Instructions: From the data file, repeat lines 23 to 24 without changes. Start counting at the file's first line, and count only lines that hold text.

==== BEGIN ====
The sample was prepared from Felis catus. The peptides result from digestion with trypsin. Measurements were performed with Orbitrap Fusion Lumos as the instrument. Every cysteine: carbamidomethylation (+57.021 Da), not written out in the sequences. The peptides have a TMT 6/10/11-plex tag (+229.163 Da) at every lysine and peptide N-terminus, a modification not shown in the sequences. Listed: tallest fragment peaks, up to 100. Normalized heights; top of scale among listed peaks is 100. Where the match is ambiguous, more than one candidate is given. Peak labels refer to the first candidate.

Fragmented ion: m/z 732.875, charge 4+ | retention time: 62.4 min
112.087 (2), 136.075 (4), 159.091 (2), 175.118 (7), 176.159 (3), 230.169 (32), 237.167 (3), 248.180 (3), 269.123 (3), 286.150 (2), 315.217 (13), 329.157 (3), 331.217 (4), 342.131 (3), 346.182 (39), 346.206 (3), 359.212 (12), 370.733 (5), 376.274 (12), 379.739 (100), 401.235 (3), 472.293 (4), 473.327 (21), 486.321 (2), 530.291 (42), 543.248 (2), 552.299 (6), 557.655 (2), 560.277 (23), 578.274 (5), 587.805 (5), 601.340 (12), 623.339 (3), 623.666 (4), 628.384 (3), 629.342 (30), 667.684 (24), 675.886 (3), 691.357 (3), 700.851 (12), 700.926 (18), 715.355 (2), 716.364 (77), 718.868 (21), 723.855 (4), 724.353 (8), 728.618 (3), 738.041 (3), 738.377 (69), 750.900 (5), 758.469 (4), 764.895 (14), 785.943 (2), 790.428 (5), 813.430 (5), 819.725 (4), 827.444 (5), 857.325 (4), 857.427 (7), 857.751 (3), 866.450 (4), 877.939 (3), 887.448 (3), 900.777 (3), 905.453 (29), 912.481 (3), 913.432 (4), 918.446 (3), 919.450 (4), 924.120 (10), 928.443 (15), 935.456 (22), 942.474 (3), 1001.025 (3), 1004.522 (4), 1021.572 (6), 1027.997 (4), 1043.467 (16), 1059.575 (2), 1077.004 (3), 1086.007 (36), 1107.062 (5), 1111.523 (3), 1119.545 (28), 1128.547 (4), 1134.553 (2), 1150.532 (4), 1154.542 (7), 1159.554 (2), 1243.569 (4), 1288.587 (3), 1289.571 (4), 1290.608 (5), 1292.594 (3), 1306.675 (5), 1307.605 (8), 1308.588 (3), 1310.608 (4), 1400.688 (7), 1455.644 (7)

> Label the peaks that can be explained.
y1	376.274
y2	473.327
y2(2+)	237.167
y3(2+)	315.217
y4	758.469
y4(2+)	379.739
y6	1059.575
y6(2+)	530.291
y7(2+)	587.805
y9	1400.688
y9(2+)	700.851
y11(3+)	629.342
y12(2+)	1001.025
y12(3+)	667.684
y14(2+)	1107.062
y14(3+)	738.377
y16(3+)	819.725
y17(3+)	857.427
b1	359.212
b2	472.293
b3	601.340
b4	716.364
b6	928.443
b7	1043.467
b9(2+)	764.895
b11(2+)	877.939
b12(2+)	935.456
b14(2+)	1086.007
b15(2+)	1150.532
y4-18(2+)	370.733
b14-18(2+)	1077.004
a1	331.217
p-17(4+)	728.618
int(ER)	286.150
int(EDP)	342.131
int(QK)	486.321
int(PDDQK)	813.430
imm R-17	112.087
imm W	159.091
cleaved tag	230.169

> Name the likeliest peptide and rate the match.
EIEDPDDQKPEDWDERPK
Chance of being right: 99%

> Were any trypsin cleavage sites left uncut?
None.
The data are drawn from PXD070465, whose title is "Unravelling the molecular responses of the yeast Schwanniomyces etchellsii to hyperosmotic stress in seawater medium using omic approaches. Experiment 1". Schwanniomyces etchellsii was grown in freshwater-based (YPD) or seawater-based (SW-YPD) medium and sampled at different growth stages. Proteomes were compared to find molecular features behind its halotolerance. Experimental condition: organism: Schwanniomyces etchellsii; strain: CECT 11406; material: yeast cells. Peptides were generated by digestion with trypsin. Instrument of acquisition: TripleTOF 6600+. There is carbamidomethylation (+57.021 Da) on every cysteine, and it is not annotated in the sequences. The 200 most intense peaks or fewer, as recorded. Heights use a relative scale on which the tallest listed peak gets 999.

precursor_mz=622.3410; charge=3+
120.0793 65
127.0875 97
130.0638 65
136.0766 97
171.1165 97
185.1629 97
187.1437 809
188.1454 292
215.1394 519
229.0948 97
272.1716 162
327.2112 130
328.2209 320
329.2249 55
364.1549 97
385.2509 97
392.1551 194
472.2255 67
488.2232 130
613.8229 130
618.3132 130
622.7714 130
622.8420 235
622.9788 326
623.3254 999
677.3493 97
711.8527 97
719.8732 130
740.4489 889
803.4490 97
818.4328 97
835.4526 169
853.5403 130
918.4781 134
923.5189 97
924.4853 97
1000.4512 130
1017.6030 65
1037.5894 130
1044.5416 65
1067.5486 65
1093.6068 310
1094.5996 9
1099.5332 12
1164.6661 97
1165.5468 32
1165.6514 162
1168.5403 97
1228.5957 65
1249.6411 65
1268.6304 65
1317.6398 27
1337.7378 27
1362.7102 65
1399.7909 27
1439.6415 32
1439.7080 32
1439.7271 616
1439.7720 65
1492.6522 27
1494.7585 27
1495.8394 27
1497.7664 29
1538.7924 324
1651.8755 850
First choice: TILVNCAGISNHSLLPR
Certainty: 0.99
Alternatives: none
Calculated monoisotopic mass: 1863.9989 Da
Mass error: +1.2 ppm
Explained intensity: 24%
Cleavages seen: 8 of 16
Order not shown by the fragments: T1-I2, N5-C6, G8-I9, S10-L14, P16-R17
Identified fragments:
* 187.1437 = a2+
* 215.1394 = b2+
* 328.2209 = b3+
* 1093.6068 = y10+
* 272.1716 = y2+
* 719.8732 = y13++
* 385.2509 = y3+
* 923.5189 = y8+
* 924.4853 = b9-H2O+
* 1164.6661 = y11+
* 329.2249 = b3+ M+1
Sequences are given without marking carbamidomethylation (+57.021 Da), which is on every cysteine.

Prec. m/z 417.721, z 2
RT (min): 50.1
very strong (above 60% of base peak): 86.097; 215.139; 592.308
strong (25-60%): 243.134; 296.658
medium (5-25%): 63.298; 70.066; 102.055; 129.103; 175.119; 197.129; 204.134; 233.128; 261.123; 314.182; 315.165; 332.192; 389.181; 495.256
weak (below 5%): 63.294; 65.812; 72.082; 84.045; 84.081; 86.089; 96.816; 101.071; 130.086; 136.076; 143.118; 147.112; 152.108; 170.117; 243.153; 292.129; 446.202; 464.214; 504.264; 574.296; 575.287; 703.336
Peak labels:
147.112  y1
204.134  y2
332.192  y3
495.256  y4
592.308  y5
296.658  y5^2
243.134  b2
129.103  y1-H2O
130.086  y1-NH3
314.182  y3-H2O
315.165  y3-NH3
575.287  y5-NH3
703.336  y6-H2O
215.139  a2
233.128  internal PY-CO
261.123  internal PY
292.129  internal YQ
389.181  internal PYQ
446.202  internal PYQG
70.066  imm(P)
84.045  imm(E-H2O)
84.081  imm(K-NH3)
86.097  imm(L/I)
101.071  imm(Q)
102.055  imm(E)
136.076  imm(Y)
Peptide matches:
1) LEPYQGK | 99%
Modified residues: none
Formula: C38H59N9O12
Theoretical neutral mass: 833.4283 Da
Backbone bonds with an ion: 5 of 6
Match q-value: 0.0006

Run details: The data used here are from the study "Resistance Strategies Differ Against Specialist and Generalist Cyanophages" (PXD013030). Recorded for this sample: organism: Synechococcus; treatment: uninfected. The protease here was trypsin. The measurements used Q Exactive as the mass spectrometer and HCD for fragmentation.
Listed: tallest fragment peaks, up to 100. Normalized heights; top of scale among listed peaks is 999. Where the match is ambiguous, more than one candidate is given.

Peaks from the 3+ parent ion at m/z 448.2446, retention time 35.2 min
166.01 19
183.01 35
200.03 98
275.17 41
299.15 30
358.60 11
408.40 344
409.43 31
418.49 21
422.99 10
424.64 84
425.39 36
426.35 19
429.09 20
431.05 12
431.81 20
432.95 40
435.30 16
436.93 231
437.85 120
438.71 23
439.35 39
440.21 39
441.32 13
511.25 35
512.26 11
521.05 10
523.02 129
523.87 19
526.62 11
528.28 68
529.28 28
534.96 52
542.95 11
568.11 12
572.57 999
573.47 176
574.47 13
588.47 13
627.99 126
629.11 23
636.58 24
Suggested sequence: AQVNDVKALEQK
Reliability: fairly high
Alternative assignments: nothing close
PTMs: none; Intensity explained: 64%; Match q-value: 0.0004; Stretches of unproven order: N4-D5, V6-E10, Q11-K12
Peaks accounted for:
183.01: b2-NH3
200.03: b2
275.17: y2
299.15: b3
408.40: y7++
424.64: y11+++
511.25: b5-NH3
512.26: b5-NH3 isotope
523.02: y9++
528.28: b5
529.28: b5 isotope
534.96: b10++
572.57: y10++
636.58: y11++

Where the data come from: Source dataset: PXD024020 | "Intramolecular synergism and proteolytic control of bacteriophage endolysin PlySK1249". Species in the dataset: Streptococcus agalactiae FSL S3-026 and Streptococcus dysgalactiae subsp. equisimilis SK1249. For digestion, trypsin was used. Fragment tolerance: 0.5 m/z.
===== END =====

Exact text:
b1	359.212
b2	472.293